3 Important Air Conditioner Tips That Pet Owners Need to Know
You love your pet, and you want to make sure that it's always safe and comfortable in your home, but you also want to be sure that your pet doesn't damage your home. That's why you give your cat a scratching post or train your dogs to go outside. However, many pet owners don't realize that they need to take special steps with their air conditioner to protect both their pets and the machinery. Take a look at some AC tips that all pet owners should know.
Pets Need to Stay Cool, Too
Have you ever wondered whether you should leave your AC on for your pet when you go to work or turn it off to save energy? It's a good question. On the one hand, your pet has a fur coat that it can't get rid of, and you don't want it to overheat. On the other hand, shouldn't an animal that lived outdoors before being domesticated be able to handle the heat?
Veterinarians say to err on the side of keeping your pets cool. Temperatures between 78 and 80 degrees should be comfortable for most pets. Domesticated pets are not necessarily as heat resistant as their wild ancestors, and modern homes are built to be very insulated to block out drafts and improve energy efficiency, which can lead to hotter temperatures inside a home with the AC off than you'd find outside during a heat wave. If your pet is elderly, overweight, or has a heart or lung condition, or if they're a bred with a short muzzle, like a pug dog or a Persian cat, they're at additional risk of heat stroke. In addition to keeping the home cool enough for comfort, make sure your pet has access to fresh water when you're away from home.
Pet Urine Can Damage Your AC
If you're an experienced pet owner, you're familiar with the occasional mess when a dog or cat decides to mark its territory. Usually, this can be cleaned up with a mop or some carpet cleaner. However, if your pet decides that your AC unit is part of its territory, you could have bigger troubles.
Pet urine, and dog urine specifically, is acidic. If your pet urinates on your air conditioner, the urine can degrade the outer shell of the unit and the coils inside, until the coils eventually spring a leak. When that happens, the refrigerant will leak out and the unit will need to be replaced. You can protect your air conditioner by putting up a fence that's at least 18 inches to 2 feet away from the unit. This is enough to keep the pet away from the unit without restricting the air flow around the unit. If you know or suspect that your pet has already marked the AC unit, contact your air conditioner repair company. The coils need to be cleaned before the chemicals in your pet's urine cause extensive damage.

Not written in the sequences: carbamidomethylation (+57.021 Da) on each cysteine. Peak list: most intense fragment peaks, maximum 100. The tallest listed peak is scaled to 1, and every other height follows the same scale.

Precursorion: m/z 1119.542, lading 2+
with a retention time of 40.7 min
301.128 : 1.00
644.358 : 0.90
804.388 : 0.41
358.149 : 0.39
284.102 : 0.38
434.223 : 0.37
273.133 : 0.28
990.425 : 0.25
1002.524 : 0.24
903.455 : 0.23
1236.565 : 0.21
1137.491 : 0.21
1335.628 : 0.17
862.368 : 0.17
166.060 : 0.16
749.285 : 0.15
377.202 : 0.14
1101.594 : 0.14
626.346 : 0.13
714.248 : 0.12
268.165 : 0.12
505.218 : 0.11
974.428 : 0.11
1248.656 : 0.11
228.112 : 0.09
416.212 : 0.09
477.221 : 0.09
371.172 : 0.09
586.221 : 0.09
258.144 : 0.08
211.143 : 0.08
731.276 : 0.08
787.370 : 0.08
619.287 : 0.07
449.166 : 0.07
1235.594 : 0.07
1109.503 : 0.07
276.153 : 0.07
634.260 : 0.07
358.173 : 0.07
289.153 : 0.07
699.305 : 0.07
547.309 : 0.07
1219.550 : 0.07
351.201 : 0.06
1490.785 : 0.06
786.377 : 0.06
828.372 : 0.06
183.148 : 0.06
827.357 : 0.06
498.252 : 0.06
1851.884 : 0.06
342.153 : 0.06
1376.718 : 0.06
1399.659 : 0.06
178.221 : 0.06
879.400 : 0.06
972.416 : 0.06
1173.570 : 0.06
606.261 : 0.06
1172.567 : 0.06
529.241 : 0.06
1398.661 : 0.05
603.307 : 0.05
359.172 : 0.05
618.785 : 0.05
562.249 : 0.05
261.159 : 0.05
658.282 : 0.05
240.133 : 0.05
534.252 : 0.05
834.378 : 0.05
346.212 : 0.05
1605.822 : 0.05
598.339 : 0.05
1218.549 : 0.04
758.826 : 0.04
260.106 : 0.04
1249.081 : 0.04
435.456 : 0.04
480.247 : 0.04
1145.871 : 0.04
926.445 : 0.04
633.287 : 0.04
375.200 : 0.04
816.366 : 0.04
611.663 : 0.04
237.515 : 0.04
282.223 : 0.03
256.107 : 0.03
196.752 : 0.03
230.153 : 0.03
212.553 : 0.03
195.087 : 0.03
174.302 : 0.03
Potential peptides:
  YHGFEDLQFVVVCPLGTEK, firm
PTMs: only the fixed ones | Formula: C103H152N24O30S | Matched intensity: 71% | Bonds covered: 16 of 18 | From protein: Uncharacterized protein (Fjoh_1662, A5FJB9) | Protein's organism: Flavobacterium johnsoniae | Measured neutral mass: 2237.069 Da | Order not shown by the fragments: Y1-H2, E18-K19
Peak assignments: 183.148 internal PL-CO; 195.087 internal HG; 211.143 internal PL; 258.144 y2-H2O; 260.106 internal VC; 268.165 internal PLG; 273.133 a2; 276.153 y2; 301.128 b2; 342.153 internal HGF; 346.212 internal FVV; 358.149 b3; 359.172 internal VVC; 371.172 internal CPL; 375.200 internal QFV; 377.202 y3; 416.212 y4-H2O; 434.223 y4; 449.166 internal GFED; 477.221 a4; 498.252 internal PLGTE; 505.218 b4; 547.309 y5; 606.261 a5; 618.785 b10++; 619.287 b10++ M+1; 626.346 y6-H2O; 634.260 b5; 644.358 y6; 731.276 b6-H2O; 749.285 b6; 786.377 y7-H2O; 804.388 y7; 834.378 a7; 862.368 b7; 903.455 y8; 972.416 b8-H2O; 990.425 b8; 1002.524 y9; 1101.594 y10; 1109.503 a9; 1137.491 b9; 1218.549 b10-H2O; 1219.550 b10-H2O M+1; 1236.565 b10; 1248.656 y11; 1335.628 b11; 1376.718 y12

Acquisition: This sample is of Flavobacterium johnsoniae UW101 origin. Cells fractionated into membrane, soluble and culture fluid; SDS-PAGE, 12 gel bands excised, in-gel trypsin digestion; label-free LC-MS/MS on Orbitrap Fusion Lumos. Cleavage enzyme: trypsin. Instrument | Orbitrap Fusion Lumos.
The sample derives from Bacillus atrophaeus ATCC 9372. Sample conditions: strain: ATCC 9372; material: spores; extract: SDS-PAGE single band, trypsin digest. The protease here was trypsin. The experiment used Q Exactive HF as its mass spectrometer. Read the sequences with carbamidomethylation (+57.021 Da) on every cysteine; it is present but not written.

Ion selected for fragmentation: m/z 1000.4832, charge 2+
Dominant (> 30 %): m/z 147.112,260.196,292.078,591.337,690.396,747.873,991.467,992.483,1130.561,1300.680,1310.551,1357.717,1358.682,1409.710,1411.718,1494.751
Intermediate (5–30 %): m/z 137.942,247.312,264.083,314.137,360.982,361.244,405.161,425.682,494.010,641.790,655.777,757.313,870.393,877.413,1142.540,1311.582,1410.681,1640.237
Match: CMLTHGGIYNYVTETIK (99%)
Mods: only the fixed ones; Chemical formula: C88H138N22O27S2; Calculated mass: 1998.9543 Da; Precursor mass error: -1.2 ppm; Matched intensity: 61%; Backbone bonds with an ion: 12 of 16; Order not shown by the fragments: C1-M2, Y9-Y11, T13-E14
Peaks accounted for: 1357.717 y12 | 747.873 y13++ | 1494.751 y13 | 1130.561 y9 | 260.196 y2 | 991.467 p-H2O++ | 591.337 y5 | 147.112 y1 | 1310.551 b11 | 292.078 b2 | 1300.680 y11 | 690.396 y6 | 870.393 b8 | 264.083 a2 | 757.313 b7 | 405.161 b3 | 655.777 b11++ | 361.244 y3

Keep Pet Hair and Dander out of Your Air
One more thing you need to think about is keeping pet hair and the dander that comes with it under control so that you don't wind up breathing it in. Pet hair and dander can aggravate allergies and asthma. Even if you aren't normally bothered by pet dander, breathing it in can be irritating.
You can keep it under control with a two-pronged approach. First, you may need to change or clean your AC filters more often than normally recommended, especially if your pet sheds a lot. Using high-quality filters can also help keep hair and dander out of the ducts. Ask your AC technician which filters are best for your system. You can also make sure that your pet gets regular baths and grooming, which should cut down on shedding. Don't let the hair get out of control. Finally, you might want to consider an air purifier to help keep the hair and dander out of the air.
Knowing how your AC affects your pet, and how your pet affects your AC, can help keep you and your pet healthier and your air conditioner in good working order. Find out more here about air conditioners.